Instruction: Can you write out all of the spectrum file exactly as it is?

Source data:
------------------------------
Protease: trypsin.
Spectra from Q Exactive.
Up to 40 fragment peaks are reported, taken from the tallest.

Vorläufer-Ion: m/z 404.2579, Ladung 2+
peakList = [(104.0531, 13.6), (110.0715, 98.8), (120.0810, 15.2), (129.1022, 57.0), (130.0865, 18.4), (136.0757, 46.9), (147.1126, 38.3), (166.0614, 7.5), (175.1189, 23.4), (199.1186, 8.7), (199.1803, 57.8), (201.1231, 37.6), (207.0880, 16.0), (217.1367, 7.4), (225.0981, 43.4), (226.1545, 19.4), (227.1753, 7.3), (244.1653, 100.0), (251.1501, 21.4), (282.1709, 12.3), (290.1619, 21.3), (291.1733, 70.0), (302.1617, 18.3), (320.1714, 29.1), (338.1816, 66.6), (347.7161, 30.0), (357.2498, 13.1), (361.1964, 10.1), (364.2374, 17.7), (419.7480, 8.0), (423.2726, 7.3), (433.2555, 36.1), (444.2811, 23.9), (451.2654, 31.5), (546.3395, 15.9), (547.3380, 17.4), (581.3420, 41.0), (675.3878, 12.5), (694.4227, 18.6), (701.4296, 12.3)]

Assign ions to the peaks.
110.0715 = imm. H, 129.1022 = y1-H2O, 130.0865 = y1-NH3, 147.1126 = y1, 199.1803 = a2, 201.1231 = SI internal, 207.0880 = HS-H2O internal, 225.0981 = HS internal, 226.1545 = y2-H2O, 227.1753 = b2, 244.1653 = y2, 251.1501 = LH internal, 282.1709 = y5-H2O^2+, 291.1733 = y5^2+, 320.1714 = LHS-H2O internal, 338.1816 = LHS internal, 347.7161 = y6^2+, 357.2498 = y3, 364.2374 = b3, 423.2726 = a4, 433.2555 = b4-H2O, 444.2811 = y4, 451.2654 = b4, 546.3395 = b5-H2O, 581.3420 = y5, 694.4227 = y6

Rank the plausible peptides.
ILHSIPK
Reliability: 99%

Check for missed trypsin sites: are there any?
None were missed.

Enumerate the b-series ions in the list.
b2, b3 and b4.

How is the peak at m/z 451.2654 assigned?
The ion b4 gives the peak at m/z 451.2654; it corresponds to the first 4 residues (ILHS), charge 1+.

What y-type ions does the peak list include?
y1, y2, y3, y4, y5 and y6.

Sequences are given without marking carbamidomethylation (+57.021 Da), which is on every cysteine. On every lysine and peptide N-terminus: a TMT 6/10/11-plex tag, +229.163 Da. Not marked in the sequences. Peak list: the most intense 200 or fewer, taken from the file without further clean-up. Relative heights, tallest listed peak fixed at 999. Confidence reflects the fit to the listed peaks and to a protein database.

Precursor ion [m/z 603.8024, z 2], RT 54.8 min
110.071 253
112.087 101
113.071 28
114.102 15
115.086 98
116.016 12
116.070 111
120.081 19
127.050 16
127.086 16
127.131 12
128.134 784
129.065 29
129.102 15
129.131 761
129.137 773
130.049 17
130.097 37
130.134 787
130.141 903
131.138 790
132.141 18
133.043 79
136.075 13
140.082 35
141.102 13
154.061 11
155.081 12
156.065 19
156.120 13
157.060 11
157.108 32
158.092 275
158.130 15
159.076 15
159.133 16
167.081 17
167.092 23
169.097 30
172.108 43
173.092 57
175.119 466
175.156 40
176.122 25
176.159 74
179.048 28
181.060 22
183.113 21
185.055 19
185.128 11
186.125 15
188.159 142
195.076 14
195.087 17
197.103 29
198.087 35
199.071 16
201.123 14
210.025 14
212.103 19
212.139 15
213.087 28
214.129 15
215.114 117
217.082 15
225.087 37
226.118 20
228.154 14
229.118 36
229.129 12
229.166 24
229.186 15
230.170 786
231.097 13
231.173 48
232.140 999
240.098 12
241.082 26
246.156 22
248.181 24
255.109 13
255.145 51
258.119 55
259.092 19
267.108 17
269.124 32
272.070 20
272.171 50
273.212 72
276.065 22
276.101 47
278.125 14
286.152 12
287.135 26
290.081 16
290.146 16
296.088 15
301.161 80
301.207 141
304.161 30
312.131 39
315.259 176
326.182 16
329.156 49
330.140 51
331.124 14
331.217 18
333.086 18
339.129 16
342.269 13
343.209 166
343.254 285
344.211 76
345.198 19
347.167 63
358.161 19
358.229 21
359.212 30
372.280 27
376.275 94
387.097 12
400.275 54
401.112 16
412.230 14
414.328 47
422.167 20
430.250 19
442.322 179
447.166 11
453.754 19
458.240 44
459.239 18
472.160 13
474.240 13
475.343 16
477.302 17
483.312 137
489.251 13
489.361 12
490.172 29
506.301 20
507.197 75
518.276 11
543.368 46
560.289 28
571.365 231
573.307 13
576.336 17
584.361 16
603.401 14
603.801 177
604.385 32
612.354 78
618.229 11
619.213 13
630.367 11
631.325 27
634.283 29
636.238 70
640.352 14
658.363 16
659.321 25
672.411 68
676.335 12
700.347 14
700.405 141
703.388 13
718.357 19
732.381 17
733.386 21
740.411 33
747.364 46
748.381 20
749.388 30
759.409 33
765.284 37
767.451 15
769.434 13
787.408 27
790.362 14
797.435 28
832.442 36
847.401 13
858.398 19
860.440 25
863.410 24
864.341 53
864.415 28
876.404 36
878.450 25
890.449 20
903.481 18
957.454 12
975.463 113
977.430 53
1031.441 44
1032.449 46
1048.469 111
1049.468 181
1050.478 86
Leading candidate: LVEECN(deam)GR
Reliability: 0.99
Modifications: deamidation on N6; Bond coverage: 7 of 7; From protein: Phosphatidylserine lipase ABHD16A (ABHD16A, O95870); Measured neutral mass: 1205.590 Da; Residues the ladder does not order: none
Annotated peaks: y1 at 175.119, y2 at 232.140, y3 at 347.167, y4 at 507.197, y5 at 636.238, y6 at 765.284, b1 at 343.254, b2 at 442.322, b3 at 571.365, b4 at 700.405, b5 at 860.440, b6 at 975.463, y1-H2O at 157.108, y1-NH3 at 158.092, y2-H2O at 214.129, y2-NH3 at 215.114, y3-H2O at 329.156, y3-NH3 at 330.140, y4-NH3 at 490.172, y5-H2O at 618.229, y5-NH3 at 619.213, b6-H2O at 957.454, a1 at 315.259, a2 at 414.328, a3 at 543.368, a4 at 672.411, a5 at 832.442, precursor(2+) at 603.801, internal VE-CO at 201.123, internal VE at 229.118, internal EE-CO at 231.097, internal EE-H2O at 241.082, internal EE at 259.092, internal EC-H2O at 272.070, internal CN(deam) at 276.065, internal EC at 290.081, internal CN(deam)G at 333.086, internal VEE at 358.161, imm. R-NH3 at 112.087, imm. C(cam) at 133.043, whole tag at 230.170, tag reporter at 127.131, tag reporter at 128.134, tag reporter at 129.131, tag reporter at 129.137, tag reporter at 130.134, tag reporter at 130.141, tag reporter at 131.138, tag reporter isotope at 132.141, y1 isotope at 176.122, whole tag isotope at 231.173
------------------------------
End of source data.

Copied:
Protease: trypsin.
Spectra from Q Exactive.
Up to 40 fragment peaks are reported, taken from the tallest.

Vorläufer-Ion: m/z 404.2579, Ladung 2+
peakList = [(104.0531, 13.6), (110.0715, 98.8), (120.0810, 15.2), (129.1022, 57.0), (130.0865, 18.4), (136.0757, 46.9), (147.1126, 38.3), (166.0614, 7.5), (175.1189, 23.4), (199.1186, 8.7), (199.1803, 57.8), (201.1231, 37.6), (207.0880, 16.0), (217.1367, 7.4), (225.0981, 43.4), (226.1545, 19.4), (227.1753, 7.3), (244.1653, 100.0), (251.1501, 21.4), (282.1709, 12.3), (290.1619, 21.3), (291.1733, 70.0), (302.1617, 18.3), (320.1714, 29.1), (338.1816, 66.6), (347.7161, 30.0), (357.2498, 13.1), (361.1964, 10.1), (364.2374, 17.7), (419.7480, 8.0), (423.2726, 7.3), (433.2555, 36.1), (444.2811, 23.9), (451.2654, 31.5), (546.3395, 15.9), (547.3380, 17.4), (581.3420, 41.0), (675.3878, 12.5), (694.4227, 18.6), (701.4296, 12.3)]

Assign ions to the peaks.
110.0715 = imm. H, 129.1022 = y1-H2O, 130.0865 = y1-NH3, 147.1126 = y1, 199.1803 = a2, 201.1231 = SI internal, 207.0880 = HS-H2O internal, 225.0981 = HS internal, 226.1545 = y2-H2O, 227.1753 = b2, 244.1653 = y2, 251.1501 = LH internal, 282.1709 = y5-H2O^2+, 291.1733 = y5^2+, 320.1714 = LHS-H2O internal, 338.1816 = LHS internal, 347.7161 = y6^2+, 357.2498 = y3, 364.2374 = b3, 423.2726 = a4, 433.2555 = b4-H2O, 444.2811 = y4, 451.2654 = b4, 546.3395 = b5-H2O, 581.3420 = y5, 694.4227 = y6

Rank the plausible peptides.
ILHSIPK
Reliability: 99%

Check for missed trypsin sites: are there any?
None were missed.

Enumerate the b-series ions in the list.
b2, b3 and b4.

How is the peak at m/z 451.2654 assigned?
The ion b4 gives the peak at m/z 451.2654; it corresponds to the first 4 residues (ILHS), charge 1+.

What y-type ions does the peak list include?
y1, y2, y3, y4, y5 and y6.

Sequences are given without marking carbamidomethylation (+57.021 Da), which is on every cysteine. On every lysine and peptide N-terminus: a TMT 6/10/11-plex tag, +229.163 Da. Not marked in the sequences. Peak list: the most intense 200 or fewer, taken from the file without further clean-up. Relative heights, tallest listed peak fixed at 999. Confidence reflects the fit to the listed peaks and to a protein database.

Precursor ion [m/z 603.8024, z 2], RT 54.8 min
110.071 253
112.087 101
113.071 28
114.102 15
115.086 98
116.016 12
116.070 111
120.081 19
127.050 16
127.086 16
127.131 12
128.134 784
129.065 29
129.102 15
129.131 761
129.137 773
130.049 17
130.097 37
130.134 787
130.141 903
131.138 790
132.141 18
133.043 79
136.075 13
140.082 35
141.102 13
154.061 11
155.081 12
156.065 19
156.120 13
157.060 11
157.108 32
158.092 275
158.130 15
159.076 15
159.133 16
167.081 17
167.092 23
169.097 30
172.108 43
173.092 57
175.119 466
175.156 40
176.122 25
176.159 74
179.048 28
181.060 22
183.113 21
185.055 19
185.128 11
186.125 15
188.159 142
195.076 14
195.087 17
197.103 29
198.087 35
199.071 16
201.123 14
210.025 14
212.103 19
212.139 15
213.087 28
214.129 15
215.114 117
217.082 15
225.087 37
226.118 20
228.154 14
229.118 36
229.129 12
229.166 24
229.186 15
230.170 786
231.097 13
231.173 48
232.140 999
240.098 12
241.082 26
246.156 22
248.181 24
255.109 13
255.145 51
258.119 55
259.092 19
267.108 17
269.124 32
272.070 20
272.171 50
273.212 72
276.065 22
276.101 47
278.125 14
286.152 12
287.135 26
290.081 16
290.146 16
296.088 15
301.161 80
301.207 141
304.161 30
312.131 39
315.259 176
326.182 16
329.156 49
330.140 51
331.124 14
331.217 18
333.086 18
339.129 16
342.269 13
343.209 166
343.254 285
344.211 76
345.198 19
347.167 63
358.161 19
358.229 21
359.212 30
372.280 27
376.275 94
387.097 12
400.275 54
401.112 16
412.230 14
414.328 47
422.167 20
430.250 19
442.322 179
447.166 11
453.754 19
458.240 44
459.239 18
472.160 13
474.240 13
475.343 16
477.302 17
483.312 137
489.251 13
489.361 12
490.172 29
506.301 20
507.197 75
518.276 11
543.368 46
560.289 28
571.365 231
573.307 13
576.336 17
584.361 16
603.401 14
603.801 177
604.385 32
612.354 78
618.229 11
619.213 13
630.367 11
631.325 27
634.283 29
636.238 70
640.352 14
658.363 16
659.321 25
672.411 68
676.335 12
700.347 14
700.405 141
703.388 13
718.357 19
732.381 17
733.386 21
740.411 33
747.364 46
748.381 20
749.388 30
759.409 33
765.284 37
767.451 15
769.434 13
787.408 27
790.362 14
797.435 28
832.442 36
847.401 13
858.398 19
860.440 25
863.410 24
864.341 53
864.415 28
876.404 36
878.450 25
890.449 20
903.481 18
957.454 12
975.463 113
977.430 53
1031.441 44
1032.449 46
1048.469 111
1049.468 181
1050.478 86
Leading candidate: LVEECN(deam)GR
Reliability: 0.99
Modifications: deamidation on N6; Bond coverage: 7 of 7; From protein: Phosphatidylserine lipase ABHD16A (ABHD16A, O95870); Measured neutral mass: 1205.590 Da; Residues the ladder does not order: none
Annotated peaks: y1 at 175.119, y2 at 232.140, y3 at 347.167, y4 at 507.197, y5 at 636.238, y6 at 765.284, b1 at 343.254, b2 at 442.322, b3 at 571.365, b4 at 700.405, b5 at 860.440, b6 at 975.463, y1-H2O at 157.108, y1-NH3 at 158.092, y2-H2O at 214.129, y2-NH3 at 215.114, y3-H2O at 329.156, y3-NH3 at 330.140, y4-NH3 at 490.172, y5-H2O at 618.229, y5-NH3 at 619.213, b6-H2O at 957.454, a1 at 315.259, a2 at 414.328, a3 at 543.368, a4 at 672.411, a5 at 832.442, precursor(2+) at 603.801, internal VE-CO at 201.123, internal VE at 229.118, internal EE-CO at 231.097, internal EE-H2O at 241.082, internal EE at 259.092, internal EC-H2O at 272.070, internal CN(deam) at 276.065, internal EC at 290.081, internal CN(deam)G at 333.086, internal VEE at 358.161, imm. R-NH3 at 112.087, imm. C(cam) at 133.043, whole tag at 230.170, tag reporter at 127.131, tag reporter at 128.134, tag reporter at 129.131, tag reporter at 129.137, tag reporter at 130.134, tag reporter at 130.141, tag reporter at 131.138, tag reporter isotope at 132.141, y1 isotope at 176.122, whole tag isotope at 231.173